Scientists uncover hidden Mayan city of 10M people in Guatemala

February 5, 2018 by  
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An international team of researchers have identified tens of thousands of previously unknown Mayan structures using a high-tech aerial mapping technology known as Lidar. Discovered in the jungles of Guatemala , the ancient structures include homes, pyramids, defense installations, large-scale agricultural fields, and irrigation canals, suggesting that up to 10 million people lived in the area at its peak. “That is two to three times more [inhabitants] than people were saying there were,” Marcello A Canuto, a professor of anthropology at Tulane University, told The Guardian . Those that did live there clearly altered the landscape far more dramatically than previously thought. The research team, which includes scientists from the United States , Europe, and Guatemala working in collaboration with Guatemala’s Mayan Heritage and Nature Foundation , used Lidar, which stands for light detection and ranging, to virtually cut through the thick jungle . Lidar works by bouncing pulsed laser light off of the ground to unveil contours otherwise hidden. In addition to its use in archaeology, lidar also serves to assist the control and navigation of self-driving cars. Further areas of lidar application include seismology, laser guidance, and atmospheric physics. Related: Hidden passageway discovered at ancient Mayan ruins The recent discoveries in the Peten region of Guatemala have shown that in some areas of the now-thick jungle, up to 95 percent of land was used for agriculture . “Their agriculture is much more intensive and therefore sustainable than we thought, and they were cultivating every inch of the land,” Francisco Estrada-Belli, research assistant professor at Tulane University, told The Guardian . To do so, the Mayans drained swampland that even today is considered unfit for farming. The large scale of the projects demonstrates the coordinated effort required to complete them. “There’s state involvement here, because we see large canals being dug that are re-directing natural water flows,” Thomas Garrison, assistant professor of anthropology at Ithaca College in New York, told The Guardian . Despite the discovery’s massive size, it would have likely remained unknown without Lidar technology. “I found [an ancient road],” explained Garrison, “but if I had not had the Lidar and known that that’s what it was, I would have walked right over it, because of how dense the jungle is.” Via The Guardian Images via Ithaca College and Depositphotos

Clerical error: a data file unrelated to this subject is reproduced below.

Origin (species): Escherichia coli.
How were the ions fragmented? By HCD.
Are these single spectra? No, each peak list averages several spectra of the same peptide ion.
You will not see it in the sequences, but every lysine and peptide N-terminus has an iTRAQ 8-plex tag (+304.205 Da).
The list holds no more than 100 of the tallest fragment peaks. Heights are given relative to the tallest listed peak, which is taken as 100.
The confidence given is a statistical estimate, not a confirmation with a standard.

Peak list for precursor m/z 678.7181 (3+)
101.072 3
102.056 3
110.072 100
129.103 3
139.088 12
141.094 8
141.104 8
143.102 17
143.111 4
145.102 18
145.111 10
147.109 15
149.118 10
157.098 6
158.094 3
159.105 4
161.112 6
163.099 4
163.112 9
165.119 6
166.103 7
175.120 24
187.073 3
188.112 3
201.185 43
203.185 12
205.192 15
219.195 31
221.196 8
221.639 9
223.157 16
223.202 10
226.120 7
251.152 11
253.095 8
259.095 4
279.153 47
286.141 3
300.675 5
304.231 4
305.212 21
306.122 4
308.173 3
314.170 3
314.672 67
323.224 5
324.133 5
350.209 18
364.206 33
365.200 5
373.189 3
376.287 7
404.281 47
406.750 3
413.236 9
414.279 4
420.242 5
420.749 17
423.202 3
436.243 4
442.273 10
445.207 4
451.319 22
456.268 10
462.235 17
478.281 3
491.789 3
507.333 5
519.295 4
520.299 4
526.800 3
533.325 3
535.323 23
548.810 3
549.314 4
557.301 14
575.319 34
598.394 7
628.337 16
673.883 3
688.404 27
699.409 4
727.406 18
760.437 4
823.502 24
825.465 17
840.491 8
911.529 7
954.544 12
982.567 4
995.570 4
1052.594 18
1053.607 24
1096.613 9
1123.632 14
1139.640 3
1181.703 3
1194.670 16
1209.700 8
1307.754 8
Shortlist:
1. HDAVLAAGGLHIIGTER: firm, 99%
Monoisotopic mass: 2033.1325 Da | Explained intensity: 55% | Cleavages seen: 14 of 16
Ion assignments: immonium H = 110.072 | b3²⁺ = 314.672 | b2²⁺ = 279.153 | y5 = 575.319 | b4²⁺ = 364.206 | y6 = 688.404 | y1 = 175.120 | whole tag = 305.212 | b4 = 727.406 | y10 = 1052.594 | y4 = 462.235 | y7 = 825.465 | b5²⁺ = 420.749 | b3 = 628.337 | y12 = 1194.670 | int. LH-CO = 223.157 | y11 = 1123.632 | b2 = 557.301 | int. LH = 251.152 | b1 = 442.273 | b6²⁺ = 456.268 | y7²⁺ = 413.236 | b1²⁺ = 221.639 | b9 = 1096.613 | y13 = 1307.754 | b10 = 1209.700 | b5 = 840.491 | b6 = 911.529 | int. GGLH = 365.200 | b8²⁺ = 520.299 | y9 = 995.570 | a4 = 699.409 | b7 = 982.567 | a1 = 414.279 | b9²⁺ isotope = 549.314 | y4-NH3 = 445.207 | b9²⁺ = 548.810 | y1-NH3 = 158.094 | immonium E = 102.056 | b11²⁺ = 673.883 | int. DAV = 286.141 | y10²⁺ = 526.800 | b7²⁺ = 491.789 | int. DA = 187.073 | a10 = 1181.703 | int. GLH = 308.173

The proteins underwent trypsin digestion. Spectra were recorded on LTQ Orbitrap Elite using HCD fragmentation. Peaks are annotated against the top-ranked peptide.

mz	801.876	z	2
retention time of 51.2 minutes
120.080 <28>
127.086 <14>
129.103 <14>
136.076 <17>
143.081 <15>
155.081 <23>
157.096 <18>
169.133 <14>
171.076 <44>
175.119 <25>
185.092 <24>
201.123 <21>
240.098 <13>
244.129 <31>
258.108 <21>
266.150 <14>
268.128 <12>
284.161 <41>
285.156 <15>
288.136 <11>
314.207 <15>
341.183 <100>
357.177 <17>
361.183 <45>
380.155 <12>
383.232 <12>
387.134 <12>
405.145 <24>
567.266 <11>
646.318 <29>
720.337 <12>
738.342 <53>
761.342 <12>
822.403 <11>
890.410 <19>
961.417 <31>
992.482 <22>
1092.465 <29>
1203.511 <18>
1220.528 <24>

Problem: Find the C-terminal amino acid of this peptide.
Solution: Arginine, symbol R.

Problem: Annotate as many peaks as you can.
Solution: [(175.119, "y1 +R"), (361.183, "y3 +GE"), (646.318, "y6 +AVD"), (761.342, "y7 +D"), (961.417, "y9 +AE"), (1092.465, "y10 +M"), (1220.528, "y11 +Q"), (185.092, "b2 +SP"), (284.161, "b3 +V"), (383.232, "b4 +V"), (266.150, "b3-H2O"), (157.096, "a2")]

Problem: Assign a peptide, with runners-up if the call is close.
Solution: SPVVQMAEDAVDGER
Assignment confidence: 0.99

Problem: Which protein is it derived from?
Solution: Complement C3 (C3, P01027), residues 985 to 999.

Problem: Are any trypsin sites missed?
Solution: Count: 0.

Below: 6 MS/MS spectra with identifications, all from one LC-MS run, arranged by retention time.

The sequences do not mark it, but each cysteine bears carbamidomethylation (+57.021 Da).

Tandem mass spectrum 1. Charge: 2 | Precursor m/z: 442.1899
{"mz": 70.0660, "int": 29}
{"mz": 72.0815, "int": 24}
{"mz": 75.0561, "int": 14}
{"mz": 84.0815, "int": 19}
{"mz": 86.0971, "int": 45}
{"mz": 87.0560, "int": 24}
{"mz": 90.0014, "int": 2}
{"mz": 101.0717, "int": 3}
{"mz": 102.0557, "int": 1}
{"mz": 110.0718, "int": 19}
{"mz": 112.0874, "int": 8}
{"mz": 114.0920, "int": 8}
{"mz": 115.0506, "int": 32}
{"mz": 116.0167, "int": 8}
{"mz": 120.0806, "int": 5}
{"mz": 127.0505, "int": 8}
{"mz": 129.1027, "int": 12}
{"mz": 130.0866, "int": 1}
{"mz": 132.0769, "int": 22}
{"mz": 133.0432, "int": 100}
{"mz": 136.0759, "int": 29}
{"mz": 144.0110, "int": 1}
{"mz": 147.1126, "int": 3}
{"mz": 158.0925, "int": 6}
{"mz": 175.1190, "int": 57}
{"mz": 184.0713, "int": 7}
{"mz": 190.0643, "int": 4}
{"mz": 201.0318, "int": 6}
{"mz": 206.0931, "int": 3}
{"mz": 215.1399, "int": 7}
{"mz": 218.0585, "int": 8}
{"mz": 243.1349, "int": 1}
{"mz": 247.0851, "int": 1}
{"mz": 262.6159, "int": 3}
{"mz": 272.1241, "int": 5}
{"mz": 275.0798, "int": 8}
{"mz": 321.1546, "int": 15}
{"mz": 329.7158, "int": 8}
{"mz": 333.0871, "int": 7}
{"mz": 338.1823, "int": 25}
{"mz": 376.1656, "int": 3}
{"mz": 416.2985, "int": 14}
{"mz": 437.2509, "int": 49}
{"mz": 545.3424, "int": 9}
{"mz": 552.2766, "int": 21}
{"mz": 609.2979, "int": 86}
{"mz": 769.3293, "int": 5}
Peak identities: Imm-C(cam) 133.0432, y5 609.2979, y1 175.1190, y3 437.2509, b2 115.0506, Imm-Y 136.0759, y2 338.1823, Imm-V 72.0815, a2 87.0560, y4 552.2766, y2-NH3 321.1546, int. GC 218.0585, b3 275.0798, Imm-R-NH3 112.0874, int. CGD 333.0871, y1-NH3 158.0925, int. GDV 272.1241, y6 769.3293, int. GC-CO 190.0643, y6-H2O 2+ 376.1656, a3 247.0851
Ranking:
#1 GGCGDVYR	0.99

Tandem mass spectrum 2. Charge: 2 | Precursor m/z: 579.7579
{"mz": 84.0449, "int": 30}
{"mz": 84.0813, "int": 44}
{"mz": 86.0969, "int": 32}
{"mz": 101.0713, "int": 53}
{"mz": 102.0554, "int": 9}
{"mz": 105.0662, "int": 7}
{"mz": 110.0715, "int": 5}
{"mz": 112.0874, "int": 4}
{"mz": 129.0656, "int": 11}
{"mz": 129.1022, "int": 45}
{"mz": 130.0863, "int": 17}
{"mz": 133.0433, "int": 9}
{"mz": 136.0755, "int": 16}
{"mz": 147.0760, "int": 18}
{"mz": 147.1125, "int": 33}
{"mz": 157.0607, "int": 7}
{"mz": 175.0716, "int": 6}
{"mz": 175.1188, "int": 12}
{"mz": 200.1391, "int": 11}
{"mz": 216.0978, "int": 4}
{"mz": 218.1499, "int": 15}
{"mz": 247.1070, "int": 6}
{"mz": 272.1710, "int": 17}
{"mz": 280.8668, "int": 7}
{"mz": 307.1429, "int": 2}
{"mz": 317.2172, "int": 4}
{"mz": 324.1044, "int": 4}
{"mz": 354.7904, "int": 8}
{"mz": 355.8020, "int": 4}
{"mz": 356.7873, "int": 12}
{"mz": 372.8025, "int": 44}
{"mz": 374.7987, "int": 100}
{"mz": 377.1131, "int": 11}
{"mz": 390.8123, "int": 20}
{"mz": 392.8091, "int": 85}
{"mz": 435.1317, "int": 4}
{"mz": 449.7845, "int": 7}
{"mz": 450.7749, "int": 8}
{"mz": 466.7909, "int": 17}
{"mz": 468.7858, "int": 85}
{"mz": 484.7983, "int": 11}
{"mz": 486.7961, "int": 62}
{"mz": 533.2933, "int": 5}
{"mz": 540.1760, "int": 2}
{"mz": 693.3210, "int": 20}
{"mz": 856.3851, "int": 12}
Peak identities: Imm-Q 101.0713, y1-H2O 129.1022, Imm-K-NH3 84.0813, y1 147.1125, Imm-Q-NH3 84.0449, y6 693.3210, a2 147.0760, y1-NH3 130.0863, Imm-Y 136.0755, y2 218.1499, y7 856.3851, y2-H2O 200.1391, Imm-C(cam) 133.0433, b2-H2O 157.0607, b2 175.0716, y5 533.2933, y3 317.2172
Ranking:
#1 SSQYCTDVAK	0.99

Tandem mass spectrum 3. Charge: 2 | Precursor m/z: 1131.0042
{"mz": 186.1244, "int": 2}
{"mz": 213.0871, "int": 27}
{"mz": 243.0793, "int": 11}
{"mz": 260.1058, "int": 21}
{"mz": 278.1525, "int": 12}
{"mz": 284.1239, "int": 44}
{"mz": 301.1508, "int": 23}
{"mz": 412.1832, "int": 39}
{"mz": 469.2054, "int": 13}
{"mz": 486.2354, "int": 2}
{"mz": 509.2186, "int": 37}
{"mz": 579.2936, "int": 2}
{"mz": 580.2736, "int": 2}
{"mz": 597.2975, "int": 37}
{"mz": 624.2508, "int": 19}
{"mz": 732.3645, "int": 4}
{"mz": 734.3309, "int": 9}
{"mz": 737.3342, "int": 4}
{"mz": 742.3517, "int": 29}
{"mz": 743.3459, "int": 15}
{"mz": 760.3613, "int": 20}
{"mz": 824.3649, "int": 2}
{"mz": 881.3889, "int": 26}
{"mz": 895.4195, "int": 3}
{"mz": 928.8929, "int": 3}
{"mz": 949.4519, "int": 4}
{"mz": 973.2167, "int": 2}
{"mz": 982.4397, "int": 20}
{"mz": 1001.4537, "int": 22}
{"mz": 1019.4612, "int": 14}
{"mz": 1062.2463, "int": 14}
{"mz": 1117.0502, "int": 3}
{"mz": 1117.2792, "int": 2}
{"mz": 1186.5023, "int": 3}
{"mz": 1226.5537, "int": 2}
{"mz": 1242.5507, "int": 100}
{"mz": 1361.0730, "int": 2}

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Scientists uncover hidden Mayan city of 10M people in Guatemala

Jungle Bar is a sustainable insect-infused protein bar

April 13, 2015 by  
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Icelandic startup  Crowbar Protein is crowdfunding sustainable protein bars made using edible insects. Jungle Bar is a protein bar made with dates, sesame, sunflower & pumpkin seeds, chocolate and cricket flour. The flour is made out of crickets that have been specially farmed for human consumption in a sustainable way, which are then dried and ground down to fine flour. Crowbar Protein co-founder Búi Aðalsteinsson created the Fly Factory last year and realized that there was a real demand for insect products. You can support Crowbar Protein‘s mission to create delicious food products made with edible insects and help educate people in western society about the individual and social benefits of eating edible insects by supporting their Kickstarter campaign here . + Crowbar Protein on Kickstarter The article above was submitted to us by an Inhabitat reader. Want to see your story on Inhabitat ? Send us a tip by following this link. Remember to follow our instructions carefully to boost your chances of being chosen for publishing! Permalink | Add to del.icio.us | digg Post tags: cricket flour , Crowbar Protein , Crowbar Protein crickets , edible crickets , edible insect protein bar , edible insects , Jungle Bar , Jungle Bar protein , kickstarter campaigns , reader submission